A team co-led by a City University of Hong Kong (CityU) neuroscientist has identified a key mechanism of a biological clock that ensures roundworms stay regular by defecating at steady intervals.
The defecation step is under the timed control of a nerve cell located in the worm’s head. This cell fires a nerve impulse, or burst of electrical discharge, every 45 seconds or so. Each impulse is immediately transmitted along the worm through a nerve fiber that contacts a nerve cell in the tail. This cell then fires an impulse, together with the near-synchronized impulse from the head nerve cell, that stimulates the lower-gut muscles to expel feces.
“The 1-millimetre-long roundworm Caenorhabditis elegans, or C. elegans, is used as a model organism by life scientists all around the world. When wild-type worms are in the presence of plenty of food, they eat constantly without stopping but poop every 45 seconds with almost clock-like precision. Why and how worms do that has attracted researchers to study its underlying mechanisms,” says team co-leader Dr Liu Qiang, Assistant Professor in the CityU Department of Neuroscience. “Our findings solve this 30-year mystery and deepen our understanding of rhythmic behaviour generation, as well as the connections between an animal’s nervous system and physiology.”
The research was jointly supervised by Dr Liu Qiang of CityU and Dr Louis Tao of Peking University. The results were published on 19 May 2022 in Nature Communications, under the title “C. elegans enteric motor neurons fire synchronized action potentials underlying the defecation motor program”.
C. elegans is well studied in neuroscience and brain research, and all 302 cells of its nervous system have been identified, named, and physically mapped along with all their nerve connections. The two important nerve cells involved in regulating bowel movements are AVL in the head and DVB in the tail.
“Researchers had known that the C. elegans gut generates periodic increase of calcium called calcium waves in the epithelium cells, which cause the release of gut neuropeptides that stimulate AVL and DVB nerve cells, leading to defecation. However, the underlying mechanisms of communication between the gut and brain were unknown. How the two enteric neurons, one in worm’s head, the other in the tail, communicate with each other over such a long distance while processing the timing signal received from the gut with remarkable robustness and accuracy?” says Dr Liu. “For the first time, we’ve shown that AVL and DVB nerve cells produce all-or-none spiked impulses, or action potentials, and this digital signaling lets AVL in the head perform instant long-distance communication with DVB in the tail to regulate feces expulsion.”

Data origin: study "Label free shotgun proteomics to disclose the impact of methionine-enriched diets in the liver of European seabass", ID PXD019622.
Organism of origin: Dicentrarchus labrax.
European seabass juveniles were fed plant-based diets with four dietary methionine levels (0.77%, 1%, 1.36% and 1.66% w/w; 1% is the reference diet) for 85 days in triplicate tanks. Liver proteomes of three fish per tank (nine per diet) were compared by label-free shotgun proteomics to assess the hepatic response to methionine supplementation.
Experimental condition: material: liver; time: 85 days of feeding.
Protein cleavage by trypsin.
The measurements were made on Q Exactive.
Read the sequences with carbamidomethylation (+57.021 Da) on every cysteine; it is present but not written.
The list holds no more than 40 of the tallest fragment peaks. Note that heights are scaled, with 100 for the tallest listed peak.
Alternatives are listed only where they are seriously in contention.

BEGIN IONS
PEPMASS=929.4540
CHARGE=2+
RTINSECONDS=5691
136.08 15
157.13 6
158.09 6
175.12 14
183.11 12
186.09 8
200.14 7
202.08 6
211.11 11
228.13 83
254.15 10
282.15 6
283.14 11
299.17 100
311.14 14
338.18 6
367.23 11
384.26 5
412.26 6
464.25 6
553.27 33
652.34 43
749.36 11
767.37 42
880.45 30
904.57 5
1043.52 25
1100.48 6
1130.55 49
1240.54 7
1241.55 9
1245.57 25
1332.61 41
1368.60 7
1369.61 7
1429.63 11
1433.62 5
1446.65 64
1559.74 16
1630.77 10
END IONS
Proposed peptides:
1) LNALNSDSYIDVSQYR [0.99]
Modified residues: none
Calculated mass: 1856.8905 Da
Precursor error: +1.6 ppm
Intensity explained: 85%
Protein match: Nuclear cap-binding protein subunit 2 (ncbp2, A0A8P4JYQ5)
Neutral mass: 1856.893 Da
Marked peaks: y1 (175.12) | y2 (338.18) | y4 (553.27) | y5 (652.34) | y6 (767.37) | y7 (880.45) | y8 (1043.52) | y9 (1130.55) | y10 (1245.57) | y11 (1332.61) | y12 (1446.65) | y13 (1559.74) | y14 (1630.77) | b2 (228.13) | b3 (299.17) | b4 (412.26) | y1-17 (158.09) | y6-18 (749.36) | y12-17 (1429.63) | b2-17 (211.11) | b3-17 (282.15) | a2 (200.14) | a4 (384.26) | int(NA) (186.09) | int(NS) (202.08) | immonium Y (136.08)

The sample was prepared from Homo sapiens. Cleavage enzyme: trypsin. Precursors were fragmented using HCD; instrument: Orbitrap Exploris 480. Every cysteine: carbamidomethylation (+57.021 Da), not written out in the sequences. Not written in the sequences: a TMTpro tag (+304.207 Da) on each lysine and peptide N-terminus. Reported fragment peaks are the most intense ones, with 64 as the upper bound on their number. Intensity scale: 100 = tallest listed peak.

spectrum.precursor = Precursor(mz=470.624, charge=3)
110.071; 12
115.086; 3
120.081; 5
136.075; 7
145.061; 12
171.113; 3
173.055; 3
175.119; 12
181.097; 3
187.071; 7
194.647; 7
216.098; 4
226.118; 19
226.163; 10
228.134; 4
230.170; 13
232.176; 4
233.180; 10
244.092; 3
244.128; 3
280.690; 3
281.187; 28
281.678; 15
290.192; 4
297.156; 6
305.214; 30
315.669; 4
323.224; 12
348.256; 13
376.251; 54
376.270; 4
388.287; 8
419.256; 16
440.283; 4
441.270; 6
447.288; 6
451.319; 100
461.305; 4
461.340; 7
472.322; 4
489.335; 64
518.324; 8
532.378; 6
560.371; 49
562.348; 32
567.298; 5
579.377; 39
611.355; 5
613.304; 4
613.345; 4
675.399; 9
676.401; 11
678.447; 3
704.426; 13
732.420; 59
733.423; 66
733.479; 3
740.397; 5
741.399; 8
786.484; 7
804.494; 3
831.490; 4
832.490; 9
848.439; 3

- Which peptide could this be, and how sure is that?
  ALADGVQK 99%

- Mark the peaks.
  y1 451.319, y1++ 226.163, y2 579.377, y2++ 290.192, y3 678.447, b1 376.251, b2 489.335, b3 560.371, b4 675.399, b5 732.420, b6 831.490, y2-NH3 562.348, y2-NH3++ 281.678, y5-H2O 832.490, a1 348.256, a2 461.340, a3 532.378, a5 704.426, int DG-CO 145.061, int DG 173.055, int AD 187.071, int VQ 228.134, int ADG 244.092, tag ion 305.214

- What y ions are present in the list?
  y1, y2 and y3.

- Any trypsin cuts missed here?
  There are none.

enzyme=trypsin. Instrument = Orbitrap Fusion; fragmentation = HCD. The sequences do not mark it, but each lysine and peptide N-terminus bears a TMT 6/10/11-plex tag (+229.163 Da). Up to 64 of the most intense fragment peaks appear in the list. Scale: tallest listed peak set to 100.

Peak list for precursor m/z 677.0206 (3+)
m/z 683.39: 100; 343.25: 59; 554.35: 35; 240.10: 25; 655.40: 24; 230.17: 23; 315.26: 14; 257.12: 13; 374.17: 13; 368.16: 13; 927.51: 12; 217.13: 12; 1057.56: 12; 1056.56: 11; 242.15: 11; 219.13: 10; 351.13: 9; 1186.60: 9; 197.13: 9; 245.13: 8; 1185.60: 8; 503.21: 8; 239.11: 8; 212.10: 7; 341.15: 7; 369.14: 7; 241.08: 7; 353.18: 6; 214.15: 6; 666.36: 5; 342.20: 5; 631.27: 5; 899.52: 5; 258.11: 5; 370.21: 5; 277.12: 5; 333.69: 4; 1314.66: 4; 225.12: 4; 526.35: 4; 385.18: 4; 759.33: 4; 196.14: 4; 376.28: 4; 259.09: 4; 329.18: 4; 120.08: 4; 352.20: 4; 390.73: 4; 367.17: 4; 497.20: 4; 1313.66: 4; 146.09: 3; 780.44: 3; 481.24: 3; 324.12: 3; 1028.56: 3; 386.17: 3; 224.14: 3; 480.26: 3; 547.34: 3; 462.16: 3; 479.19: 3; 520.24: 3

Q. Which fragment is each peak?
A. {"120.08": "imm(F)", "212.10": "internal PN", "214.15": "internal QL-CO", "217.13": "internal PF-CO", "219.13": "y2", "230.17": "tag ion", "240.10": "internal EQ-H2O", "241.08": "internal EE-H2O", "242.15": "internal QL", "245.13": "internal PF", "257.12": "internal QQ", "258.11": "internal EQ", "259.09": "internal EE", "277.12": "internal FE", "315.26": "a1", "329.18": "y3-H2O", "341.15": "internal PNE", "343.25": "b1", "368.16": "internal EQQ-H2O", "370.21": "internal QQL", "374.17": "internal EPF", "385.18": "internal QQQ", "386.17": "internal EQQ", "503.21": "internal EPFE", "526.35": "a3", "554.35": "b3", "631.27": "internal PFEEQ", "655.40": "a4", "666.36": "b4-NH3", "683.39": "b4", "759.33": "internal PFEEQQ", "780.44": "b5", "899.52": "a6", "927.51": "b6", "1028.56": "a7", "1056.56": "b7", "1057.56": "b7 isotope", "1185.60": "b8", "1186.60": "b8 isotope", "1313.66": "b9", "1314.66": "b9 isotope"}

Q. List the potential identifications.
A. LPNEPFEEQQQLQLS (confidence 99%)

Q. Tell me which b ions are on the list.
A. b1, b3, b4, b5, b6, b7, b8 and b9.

Because calcium ions rush into the cell during each nerve impulse, the researchers examined AVL-to-DVB signaling by using a special microscope to video worms that had been programmed to glow fluorescent green in the presence of calcium. They first observed a general wave of calcium move down the gut. After about 3 seconds, they detected almost simultaneous calcium spikes in AVL and DVB that lasted half a second and recurred about once every 45 seconds (see Figure 1).
The calcium spikes in AVL and DVB coincided with head-to-tail muscle movements that occurred at nearly the same time as feces expulsion. From these findings, the researchers conclude that although the gut itself is the general defecation pacemaker, synchronized AVL and DVB impulses control the precise timing and coordination of head-to-tail body and gut movements needed for the expulsion step.
Multitasking action potential
Direct measurements of the voltage across the membrane of isolated AVL and DVB cells confirmed the spiked profiles of their action potentials. Closer examination revealed that the AVL impulse is an unusual action potential consisting of two spikes close together. The first spike acts as a positive and rapid signal (signal rise in around 100 milliseconds, red circle in Figure 2) that propagates to DVB quickly (in milliseconds) and switches on the sequence of muscle motions leading to a bowel movement. The second spike acts as a negative and slower signal (in seconds, yellow circle in Figure 2) that switches off the sequence to inhibit further bowel movements and thus prevent excessive excretion. Furthermore, each AVL impulse is also followed by a long-lasting negative undershoot phase (in dozens of seconds, green circle in Figure 2) that inhibits DVB misfiring impulses when it is not supposed to.
“The AVL nerve cell in the head plays the most crucial role in regulating the defecation rhythm at multiple time scales,” says Dr Liu. “It not only relays but also modulates the pacemaker signal from the gut by resetting the system during each defecation cycle and preventing nerve misfiring between cycles, so that the body clock is kept robust and accurate.”
This study paves the way for further research into gut–brain communication and other body clock systems underlying repetitive animal behaviors. “I have no doubt that fundamental principles of brain function learned from studying worms will be used as a springboard to gain understanding of more complex brains like ours,” adds Dr Liu.
The co-first authors of the paper are Jiang Jingyuan and Su Yifan, both are PhD students supervised by Dr Tao of Peking University. The corresponding author is Dr Liu. This work was mainly supported by the National Science Foundation (USA), Kavli NSI Pilot Grant (USA), and National Natural Science Foundation of China.
Method of Research
Subject of Research
C. elegans enteric motor neurons fire synchronized action potentials underlying the defecation motor program
Article Publication Date